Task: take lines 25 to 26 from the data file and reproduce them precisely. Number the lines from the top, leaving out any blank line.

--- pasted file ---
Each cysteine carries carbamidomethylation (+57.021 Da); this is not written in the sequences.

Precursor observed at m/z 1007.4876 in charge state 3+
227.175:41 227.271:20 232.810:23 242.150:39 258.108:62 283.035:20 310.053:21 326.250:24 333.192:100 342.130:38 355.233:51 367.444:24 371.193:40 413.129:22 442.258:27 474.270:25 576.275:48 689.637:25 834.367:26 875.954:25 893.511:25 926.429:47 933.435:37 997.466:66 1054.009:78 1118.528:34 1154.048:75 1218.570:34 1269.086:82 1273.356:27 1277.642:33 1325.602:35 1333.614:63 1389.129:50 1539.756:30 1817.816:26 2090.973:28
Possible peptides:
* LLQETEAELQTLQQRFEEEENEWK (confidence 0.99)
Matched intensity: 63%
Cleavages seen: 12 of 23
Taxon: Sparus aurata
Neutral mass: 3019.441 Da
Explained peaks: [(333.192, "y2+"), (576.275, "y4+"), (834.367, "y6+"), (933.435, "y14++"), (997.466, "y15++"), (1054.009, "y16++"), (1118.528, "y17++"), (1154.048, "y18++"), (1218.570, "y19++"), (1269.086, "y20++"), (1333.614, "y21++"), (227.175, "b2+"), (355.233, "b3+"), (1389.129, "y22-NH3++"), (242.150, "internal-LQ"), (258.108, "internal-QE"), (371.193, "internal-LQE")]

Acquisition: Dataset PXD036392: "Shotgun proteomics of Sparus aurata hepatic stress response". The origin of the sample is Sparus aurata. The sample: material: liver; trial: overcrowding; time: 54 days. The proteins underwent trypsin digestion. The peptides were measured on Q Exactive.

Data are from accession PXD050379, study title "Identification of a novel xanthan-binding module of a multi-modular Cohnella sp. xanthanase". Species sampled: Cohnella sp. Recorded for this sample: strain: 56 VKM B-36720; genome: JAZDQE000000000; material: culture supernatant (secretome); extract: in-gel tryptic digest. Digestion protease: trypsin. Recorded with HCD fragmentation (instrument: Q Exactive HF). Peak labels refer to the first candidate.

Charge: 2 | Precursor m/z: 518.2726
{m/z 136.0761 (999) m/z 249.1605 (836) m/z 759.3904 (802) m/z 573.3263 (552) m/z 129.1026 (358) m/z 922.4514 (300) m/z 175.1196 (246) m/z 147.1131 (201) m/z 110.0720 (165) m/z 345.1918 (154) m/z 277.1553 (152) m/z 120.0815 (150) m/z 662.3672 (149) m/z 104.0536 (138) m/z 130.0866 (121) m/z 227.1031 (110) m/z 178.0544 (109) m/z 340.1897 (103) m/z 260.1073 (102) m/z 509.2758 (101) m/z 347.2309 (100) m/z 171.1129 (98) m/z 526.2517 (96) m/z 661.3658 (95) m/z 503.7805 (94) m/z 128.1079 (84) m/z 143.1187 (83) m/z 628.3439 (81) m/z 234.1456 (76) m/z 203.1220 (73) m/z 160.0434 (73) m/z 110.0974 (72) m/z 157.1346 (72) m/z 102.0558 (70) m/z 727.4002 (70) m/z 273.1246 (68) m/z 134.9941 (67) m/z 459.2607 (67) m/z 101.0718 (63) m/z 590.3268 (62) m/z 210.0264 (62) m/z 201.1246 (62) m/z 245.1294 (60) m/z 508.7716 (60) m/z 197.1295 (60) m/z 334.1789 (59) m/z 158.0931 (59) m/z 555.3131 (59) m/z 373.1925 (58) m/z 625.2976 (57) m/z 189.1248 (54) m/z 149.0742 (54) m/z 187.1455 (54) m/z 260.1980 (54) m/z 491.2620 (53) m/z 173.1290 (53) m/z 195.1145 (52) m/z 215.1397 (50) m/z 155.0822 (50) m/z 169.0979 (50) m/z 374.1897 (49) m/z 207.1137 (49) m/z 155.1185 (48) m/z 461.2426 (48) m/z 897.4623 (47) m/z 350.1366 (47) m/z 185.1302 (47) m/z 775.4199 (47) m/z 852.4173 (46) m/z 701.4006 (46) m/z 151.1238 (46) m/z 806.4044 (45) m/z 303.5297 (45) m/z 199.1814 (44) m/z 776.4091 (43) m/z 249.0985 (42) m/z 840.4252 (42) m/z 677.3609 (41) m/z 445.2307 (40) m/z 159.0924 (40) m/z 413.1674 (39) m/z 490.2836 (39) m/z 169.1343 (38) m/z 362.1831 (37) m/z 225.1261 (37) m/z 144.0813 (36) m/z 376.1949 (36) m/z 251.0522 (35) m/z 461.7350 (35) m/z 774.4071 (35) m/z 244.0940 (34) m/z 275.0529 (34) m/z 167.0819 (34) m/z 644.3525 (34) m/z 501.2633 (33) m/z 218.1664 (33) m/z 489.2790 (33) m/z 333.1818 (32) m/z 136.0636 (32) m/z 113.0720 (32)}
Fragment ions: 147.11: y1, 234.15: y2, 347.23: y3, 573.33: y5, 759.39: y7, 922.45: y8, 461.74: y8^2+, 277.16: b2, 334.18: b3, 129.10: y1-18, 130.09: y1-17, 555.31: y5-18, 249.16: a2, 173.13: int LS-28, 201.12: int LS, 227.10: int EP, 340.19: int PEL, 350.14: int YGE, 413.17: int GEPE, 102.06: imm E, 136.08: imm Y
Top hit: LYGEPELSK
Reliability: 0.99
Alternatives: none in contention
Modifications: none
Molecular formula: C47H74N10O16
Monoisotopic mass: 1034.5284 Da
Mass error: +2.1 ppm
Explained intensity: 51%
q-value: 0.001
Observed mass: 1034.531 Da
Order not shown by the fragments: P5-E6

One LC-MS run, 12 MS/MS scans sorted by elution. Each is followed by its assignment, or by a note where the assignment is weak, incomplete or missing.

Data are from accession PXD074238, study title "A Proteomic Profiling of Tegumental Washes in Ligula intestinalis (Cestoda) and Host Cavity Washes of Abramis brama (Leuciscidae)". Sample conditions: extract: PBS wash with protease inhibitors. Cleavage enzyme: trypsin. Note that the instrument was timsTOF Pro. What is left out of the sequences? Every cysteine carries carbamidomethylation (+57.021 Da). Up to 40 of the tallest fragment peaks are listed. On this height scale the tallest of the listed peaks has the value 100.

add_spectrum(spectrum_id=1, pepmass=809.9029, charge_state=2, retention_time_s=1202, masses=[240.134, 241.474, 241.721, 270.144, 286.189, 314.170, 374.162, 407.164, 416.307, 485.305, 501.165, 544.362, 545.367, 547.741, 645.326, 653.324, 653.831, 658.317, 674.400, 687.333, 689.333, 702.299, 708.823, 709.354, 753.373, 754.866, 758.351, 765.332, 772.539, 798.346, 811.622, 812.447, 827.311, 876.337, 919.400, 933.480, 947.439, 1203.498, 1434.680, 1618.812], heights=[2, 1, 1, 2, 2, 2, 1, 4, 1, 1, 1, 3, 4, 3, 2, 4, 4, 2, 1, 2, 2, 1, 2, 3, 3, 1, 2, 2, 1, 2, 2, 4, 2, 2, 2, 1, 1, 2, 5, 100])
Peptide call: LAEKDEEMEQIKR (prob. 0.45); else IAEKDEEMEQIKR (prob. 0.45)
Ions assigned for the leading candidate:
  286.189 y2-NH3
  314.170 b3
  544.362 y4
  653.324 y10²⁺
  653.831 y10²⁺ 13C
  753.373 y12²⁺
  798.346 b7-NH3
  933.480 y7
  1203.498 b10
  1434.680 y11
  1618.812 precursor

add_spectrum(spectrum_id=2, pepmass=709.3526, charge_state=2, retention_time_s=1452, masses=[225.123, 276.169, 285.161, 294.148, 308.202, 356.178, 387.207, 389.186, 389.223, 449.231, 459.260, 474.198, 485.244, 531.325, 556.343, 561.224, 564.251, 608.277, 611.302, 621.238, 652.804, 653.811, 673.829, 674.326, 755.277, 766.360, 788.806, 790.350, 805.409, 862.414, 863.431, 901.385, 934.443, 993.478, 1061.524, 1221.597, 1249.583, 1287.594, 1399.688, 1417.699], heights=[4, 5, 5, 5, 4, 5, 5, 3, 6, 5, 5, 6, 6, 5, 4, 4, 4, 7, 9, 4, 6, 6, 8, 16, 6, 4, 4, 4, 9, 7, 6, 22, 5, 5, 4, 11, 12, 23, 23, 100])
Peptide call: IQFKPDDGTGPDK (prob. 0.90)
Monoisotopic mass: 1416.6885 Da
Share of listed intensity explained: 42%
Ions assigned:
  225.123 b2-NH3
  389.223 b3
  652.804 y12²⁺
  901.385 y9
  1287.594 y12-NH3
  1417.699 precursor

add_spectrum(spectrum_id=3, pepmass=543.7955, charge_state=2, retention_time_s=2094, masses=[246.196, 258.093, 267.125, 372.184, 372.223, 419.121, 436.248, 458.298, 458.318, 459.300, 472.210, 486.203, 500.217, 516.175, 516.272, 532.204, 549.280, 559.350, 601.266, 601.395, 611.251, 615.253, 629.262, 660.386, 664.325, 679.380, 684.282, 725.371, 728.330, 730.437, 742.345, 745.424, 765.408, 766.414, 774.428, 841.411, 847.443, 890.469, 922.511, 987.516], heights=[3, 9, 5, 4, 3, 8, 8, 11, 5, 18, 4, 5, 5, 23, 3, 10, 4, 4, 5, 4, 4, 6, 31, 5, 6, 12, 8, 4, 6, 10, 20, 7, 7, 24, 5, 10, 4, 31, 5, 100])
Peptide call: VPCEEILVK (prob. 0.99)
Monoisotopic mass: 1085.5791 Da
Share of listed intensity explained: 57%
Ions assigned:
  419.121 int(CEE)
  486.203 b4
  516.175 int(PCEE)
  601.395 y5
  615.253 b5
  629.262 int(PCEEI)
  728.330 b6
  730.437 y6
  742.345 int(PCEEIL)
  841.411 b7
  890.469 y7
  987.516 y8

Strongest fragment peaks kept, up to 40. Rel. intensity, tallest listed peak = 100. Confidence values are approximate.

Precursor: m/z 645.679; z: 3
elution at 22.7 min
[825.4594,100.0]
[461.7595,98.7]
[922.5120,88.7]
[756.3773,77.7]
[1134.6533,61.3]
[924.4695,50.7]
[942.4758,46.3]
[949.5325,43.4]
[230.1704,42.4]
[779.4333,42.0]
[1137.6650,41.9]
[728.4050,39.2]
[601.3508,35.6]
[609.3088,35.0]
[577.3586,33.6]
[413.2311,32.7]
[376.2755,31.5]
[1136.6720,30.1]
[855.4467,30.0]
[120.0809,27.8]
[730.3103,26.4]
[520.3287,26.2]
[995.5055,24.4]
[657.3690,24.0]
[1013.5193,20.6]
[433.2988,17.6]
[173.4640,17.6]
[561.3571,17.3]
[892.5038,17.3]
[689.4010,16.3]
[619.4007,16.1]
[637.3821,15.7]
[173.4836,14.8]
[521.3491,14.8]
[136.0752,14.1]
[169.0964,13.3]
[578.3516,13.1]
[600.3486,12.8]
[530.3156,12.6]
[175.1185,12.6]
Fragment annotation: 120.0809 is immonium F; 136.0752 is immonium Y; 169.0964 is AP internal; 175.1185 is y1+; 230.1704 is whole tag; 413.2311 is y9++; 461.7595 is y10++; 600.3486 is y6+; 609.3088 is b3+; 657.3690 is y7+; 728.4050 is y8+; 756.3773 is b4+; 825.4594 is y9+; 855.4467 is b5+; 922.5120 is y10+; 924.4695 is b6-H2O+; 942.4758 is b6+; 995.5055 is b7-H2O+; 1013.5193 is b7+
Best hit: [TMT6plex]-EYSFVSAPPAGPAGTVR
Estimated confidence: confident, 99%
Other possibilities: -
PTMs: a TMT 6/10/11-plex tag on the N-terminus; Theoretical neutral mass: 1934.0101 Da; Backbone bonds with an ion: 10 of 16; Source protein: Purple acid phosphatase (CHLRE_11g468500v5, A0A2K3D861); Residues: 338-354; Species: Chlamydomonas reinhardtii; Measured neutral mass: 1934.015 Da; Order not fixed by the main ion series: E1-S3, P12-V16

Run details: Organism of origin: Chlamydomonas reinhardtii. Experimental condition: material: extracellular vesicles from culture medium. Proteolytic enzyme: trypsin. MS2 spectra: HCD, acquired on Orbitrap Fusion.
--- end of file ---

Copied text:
Observed mass: 1034.531 Da
Order not shown by the fragments: P5-E6